Mystery toxins in tainted New Zealand honey nabbed

Chemical analysis traces toxic trouble from bees back to a plant’s stealthy biological defense

trail of covert forms of neurotoxin

TOXIC TRAIL  Researchers have discovered a trail of covert forms of tutin, a potent neurotoxin, that goes from tutu shrubs (far left) to passionvine hoppers (center left) to European honeybees (center right) to honey (far right). 

Jon Sullivan/Flickr (CC BY-NC 2.0); Sid Mosdell/Flickr (CC BY 2.0); © Andrea Vannini/ (CC BY-NC); PollyDot/Pixabay

In a sticky sting operation, researchers may have nabbed the last toxic members of a honey-tainting ring in New Zealand.

Cloaked in sugars, two forms of tutin — a potent neurotoxin that can cause delirium and seizures — have been found lurking in poisoned honey, researchers report online May 21 in the Journal of Natural Products. The discovery of the incognito toxins helps to explain puzzling inconsistencies in the timing and severity of symptoms in people who have eaten the spiked syrup.

The new finding will help ensure New Zealand’s honey is safe, says clinical neurologist Andrew Chancellor with the Bay of Plenty District Health Board in Tauranga, New Zealand.  “Sporadic outbreaks of honey poisoning in New Zealand have occurred in low numbers for as long as records have been kept,” he says. For instance, a 2008 outbreak sickened more than 20, including the amateur apiarist who collected the honey.

Tutin has long been a prime suspect in the poisonings, but it has taken decades of detective work to retrace the toxin’s steps and identify accomplices. 

New Zealand’s first report of honey poisoning came in the 1857, shortly after the introduction of the European honeybee (Apis mellifera) to the islands in 1839. Almost a century later, in the 1940s, scientists finally understood the connection. The bees have an unusual taste for the droppings of another insect, the passionvine hopper (Scolypopa australis). This sap-sucking insect, an invader from Australia, likes to feast on the sweet juices of the island’s native tutu shrubs. The honeybees collect passionvine hoppers’ saccharine droppings, which are laced with tutin toxins from the tutu shrubs, researchers found. The bees then carry the toxins back to their honeycombs.

Case closed — but for an unexpected twist: When researchers measured the tutin in toxic honey, the amounts didn’t match the timing and severity of symptoms. Some honey-eaters got sick in half an hour; others fell ill almost a day after eating the same tainted batch.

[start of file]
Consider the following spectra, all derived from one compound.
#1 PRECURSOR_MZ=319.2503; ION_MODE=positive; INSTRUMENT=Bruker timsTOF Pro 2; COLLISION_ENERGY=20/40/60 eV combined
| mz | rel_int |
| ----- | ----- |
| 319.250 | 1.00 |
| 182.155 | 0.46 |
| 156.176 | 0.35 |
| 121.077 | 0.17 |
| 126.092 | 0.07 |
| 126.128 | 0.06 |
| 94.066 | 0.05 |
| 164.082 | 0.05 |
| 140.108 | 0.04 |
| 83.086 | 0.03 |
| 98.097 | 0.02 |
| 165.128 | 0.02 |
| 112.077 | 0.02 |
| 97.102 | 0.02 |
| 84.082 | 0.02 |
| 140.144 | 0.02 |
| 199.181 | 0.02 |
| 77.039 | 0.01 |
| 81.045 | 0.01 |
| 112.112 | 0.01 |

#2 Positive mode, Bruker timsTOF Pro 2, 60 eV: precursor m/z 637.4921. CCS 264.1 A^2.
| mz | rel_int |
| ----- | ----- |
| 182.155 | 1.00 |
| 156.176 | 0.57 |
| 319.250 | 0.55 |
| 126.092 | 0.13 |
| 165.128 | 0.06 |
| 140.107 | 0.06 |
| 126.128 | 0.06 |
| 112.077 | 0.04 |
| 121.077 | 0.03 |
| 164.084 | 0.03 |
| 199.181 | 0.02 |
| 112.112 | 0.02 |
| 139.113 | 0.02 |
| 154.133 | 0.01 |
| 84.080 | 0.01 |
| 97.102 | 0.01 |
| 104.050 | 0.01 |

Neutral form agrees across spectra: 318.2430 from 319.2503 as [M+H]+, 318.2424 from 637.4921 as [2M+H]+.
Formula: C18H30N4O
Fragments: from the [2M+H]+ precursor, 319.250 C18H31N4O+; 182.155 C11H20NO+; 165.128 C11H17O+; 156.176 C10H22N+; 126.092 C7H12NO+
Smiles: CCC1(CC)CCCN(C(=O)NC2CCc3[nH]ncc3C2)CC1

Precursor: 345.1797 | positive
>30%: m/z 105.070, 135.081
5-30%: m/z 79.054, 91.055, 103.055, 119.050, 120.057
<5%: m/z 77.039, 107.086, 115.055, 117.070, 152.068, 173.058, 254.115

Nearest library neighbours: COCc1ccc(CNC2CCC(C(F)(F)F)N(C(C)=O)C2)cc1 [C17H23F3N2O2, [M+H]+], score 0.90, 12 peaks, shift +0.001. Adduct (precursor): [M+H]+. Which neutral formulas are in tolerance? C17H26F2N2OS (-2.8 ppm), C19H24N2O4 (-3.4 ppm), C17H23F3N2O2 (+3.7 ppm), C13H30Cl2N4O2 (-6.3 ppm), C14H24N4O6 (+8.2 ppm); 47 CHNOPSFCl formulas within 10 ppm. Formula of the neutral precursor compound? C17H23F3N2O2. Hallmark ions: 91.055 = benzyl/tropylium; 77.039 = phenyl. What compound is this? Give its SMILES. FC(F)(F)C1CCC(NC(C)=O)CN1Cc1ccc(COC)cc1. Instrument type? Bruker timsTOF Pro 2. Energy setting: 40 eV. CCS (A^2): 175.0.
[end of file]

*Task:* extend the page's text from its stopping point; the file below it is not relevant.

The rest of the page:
Last year, researchers found a partial explanation for the delayed symptoms. People who ate toxic honey experienced two waves of tutin in their blood, says toxicologist Barry Fields of Food Standards Australia New Zealand in Barton, Australia. The first wave is from straight-up tutin, which may be in the honey in small quantities and may not cause symptoms; the second wave, researchers speculated, came from a potentially larger but mysterious form of tutin slowly released into the blood.

In collaboration with Fields’ team, researchers led by chemist Nigel Perry at the University of Otago in Dunedin, New Zealand, analyzed samples of tainted honey. Perry’s team reports in the new study that they found two new forms of tutin: tutin glycoside (which has one sugar attached to tutin) and tutin diglycoside (which has two sugars attached to tutin).

More recent, unpublished data from Perry’s lab suggest that the tutu shrub itself might add the sweet shielding. The sugar-coating may act like biological Bubble Wrap, Perry says, keeping the toxic effects of tutin contained until it’s needed to protect the plant from pesky vegetarians.

In the gut of humans, something must unpack the noxious bundle. How that happens and what determines the rate of tutin release into blood remain mysteries.

In the meantime, the New Zealand government has lowered the maximum allowable amount of tutin in honey to compensate for the covert forms of the toxin. 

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